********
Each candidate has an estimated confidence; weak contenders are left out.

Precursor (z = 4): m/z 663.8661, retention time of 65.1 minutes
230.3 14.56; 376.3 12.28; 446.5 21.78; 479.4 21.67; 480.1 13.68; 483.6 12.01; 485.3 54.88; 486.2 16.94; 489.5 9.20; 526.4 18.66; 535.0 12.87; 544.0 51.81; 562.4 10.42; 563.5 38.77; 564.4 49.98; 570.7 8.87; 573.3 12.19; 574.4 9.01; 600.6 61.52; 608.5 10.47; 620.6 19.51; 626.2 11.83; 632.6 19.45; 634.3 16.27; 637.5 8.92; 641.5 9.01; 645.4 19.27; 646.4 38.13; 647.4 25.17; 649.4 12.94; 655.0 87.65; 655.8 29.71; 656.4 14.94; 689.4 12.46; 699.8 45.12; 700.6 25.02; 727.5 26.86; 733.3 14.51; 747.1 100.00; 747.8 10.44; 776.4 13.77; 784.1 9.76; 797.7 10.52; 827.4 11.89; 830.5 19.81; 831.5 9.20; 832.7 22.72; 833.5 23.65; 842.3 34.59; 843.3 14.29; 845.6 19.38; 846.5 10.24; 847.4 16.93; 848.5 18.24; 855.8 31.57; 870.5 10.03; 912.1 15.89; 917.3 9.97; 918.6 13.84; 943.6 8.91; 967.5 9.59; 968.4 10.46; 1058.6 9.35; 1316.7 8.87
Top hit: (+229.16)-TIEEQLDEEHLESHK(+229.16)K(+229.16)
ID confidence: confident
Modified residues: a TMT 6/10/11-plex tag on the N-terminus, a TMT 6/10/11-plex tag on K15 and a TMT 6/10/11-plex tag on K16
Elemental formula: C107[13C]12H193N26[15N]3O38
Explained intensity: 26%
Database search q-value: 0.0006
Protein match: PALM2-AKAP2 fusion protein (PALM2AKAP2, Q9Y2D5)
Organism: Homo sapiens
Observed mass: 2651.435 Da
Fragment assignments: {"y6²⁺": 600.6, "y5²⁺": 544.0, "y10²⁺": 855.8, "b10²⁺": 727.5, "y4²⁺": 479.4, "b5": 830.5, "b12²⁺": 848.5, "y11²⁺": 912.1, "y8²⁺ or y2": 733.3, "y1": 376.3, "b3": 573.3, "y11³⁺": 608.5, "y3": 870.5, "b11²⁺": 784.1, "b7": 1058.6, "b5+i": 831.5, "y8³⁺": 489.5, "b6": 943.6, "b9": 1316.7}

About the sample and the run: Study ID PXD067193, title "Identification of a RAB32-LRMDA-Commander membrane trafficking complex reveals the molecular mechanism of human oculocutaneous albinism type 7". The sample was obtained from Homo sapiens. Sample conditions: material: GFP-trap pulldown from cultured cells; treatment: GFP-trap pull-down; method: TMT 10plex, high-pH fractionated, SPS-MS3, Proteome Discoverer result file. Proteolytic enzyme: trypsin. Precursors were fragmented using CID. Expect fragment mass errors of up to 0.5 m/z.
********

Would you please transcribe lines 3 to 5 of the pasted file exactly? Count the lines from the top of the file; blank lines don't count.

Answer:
230.3 14.56; 376.3 12.28; 446.5 21.78; 479.4 21.67; 480.1 13.68; 483.6 12.01; 485.3 54.88; 486.2 16.94; 489.5 9.20; 526.4 18.66; 535.0 12.87; 544.0 51.81; 562.4 10.42; 563.5 38.77; 564.4 49.98; 570.7 8.87; 573.3 12.19; 574.4 9.01; 600.6 61.52; 608.5 10.47; 620.6 19.51; 626.2 11.83; 632.6 19.45; 634.3 16.27; 637.5 8.92; 641.5 9.01; 645.4 19.27; 646.4 38.13; 647.4 25.17; 649.4 12.94; 655.0 87.65; 655.8 29.71; 656.4 14.94; 689.4 12.46; 699.8 45.12; 700.6 25.02; 727.5 26.86; 733.3 14.51; 747.1 100.00; 747.8 10.44; 776.4 13.77; 784.1 9.76; 797.7 10.52; 827.4 11.89; 830.5 19.81; 831.5 9.20; 832.7 22.72; 833.5 23.65; 842.3 34.59; 843.3 14.29; 845.6 19.38; 846.5 10.24; 847.4 16.93; 848.5 18.24; 855.8 31.57; 870.5 10.03; 912.1 15.89; 917.3 9.97; 918.6 13.84; 943.6 8.91; 967.5 9.59; 968.4 10.46; 1058.6 9.35; 1316.7 8.87
Top hit: (+229.16)-TIEEQLDEEHLESHK(+229.16)K(+229.16)
ID confidence: confident